Facing pressure from critics of Wall Street to limit its role in elections, Goldman Sachs has pledged not to spend any of its vast corporate reserves on political advertising.
The move was an unexpected sign of restraint after a major Supreme Court ruling this year that gave corporations the power to devote unlimited amounts to electing or defeating candidates for federal office.
The investment bank quietly revised its statement on political activities on its Web site last week, adding a sentence addressing the powers that were granted under the Supreme Court decision in January, known as Citizens United v. Federal Election Commission. “Goldman Sachs also does not spend corporate funds directly on electioneering communications,” the firm said in its statement. Those communications are generally interpreted to mean advertisements on radio and television broadcasts in the run-up to an election.
The decision came after weeks of talks with the New York City public advocate, Bill de Blasio, who has lobbied for greater transparency from companies seeking to sway the outcome of elections.
The investment bank, not usually known as an ally of grass-roots causes, declined to comment on its position.
Mr. de Blasio hailed Goldman’s pledge as game-changing and, given the firm’s stature, he said, it could prompt other companies to follow suit.
“This could be one of those moments that determines whether we are going to have a political system literally dominated by corporate money, or some ability by the people at the grass roots to determine the outcome of elections,” Mr. de Blasio said.
Critics of the Citizens United decision, including President Obama, said it would allow corporations to drown out competing messages and corrupt the political system. But the Supreme Court said in its 5-to-4 decision that it was upholding a central tenet of the Constitution: the right to free speech by anyone, including corporations.
"“This doesn’t mean they are disarmed.”"
Federal law prohibits corporations from donating directly to candidates for federal office, but, the court decision said, they may pay for advertisements supporting or opposing them. Goldman employees may make personal contributions, but the firm requires that they first submit them for approval.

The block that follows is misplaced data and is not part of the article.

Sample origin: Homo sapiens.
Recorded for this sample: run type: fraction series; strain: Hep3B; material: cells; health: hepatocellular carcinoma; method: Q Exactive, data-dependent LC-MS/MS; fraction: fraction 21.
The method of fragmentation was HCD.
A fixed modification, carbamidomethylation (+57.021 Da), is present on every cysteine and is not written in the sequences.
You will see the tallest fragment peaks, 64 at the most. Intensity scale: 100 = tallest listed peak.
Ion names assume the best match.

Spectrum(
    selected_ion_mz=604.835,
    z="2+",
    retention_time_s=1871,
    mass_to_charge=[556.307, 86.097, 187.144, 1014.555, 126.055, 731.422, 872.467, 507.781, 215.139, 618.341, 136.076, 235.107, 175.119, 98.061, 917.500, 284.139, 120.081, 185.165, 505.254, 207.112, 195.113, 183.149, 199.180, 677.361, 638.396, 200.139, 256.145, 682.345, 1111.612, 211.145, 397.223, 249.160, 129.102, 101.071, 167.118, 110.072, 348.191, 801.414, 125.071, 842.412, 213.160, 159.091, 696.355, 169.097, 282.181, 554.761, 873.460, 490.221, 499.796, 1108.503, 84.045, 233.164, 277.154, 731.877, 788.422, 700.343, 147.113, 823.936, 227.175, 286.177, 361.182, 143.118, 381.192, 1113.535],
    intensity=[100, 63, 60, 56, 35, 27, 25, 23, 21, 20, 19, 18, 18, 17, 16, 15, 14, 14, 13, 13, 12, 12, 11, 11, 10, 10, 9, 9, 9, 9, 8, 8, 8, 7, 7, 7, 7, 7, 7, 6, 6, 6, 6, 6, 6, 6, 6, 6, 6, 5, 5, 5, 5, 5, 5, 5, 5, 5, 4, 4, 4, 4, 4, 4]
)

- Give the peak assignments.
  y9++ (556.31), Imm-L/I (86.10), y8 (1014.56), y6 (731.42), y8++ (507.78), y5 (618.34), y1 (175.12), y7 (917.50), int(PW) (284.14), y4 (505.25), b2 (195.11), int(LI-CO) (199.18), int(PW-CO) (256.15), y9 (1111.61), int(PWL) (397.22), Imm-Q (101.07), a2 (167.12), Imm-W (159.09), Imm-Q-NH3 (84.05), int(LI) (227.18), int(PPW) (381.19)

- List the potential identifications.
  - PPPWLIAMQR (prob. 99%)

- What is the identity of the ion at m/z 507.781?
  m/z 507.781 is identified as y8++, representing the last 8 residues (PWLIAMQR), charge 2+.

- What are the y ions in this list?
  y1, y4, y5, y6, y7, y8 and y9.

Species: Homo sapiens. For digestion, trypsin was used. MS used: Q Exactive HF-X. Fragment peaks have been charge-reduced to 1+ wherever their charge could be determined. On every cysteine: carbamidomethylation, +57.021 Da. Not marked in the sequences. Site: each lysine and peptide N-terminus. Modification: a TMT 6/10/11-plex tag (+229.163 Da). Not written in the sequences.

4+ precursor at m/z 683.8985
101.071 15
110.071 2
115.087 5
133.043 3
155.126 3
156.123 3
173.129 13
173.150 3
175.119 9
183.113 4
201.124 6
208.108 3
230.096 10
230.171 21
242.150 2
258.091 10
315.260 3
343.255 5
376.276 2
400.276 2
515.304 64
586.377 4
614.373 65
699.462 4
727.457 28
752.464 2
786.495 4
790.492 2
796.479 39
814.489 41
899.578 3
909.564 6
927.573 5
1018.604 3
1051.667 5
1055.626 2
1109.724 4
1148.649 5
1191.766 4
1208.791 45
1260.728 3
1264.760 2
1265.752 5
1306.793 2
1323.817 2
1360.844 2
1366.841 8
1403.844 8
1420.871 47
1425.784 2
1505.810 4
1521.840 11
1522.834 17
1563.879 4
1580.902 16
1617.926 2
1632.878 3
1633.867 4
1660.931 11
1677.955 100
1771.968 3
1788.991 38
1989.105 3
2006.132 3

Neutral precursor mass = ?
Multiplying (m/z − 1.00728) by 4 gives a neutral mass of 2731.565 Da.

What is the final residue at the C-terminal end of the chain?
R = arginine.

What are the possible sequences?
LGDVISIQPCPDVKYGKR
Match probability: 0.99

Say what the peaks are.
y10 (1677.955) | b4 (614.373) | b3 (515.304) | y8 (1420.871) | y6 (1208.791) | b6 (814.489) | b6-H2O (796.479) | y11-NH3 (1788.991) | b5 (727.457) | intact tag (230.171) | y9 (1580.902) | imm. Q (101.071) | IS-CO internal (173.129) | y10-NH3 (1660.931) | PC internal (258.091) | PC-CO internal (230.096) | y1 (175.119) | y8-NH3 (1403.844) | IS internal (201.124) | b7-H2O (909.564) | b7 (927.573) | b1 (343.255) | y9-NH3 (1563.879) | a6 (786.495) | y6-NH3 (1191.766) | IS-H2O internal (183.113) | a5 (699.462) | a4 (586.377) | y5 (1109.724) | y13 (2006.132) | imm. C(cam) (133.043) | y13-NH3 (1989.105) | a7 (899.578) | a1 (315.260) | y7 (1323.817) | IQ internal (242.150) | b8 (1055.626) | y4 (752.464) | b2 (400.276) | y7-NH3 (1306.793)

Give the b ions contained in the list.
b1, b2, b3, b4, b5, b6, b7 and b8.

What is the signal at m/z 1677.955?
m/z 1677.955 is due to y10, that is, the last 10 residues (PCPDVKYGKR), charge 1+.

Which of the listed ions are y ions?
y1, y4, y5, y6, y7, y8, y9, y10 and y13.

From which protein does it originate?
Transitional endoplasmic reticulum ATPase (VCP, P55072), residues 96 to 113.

Campaign finance experts said companies like Goldman still had other means of exerting political influence.
Goldman, like many large companies, operates political action committees at the state and national levels that could raise money for the purpose of influencing political races. In addition, companies are free to spend money to advocate positions on specific issues, like health care, gun control or financial regulation.
“This doesn’t mean they are disarmed,” said Richard Briffault, a law professor at Columbia University who specializes in campaign finance.
Lawrence A. Mandelker, a New York lawyer who specializes in campaign finance law, said Goldman’s position might persuade other businesses to abstain from political spending.
“It’s a precedent that can be cited to other companies, suggesting that they too decide not to exercise the right to spend unlimited amounts,” he said.
Some corporations have already started taking advantage of the new powers afforded by the Supreme Court. Target , for instance, recently donated $150,000 to a group that is running ads in support of a Republican candidate for governor in Minnesota who opposes gay marriage. Employees and gay rights advocates have criticized the donation.
Indeed, entering the political sphere comes with certain costs, including the potential for backlash from investors, the public and politicians.
Mr. Briffault said that some companies might be put off by those dangers, and that others might not be willing to tolerate the intense back-room lobbying for their support.
“It’s not clear that corporations are going to be zooming to take advantage of this,” he said.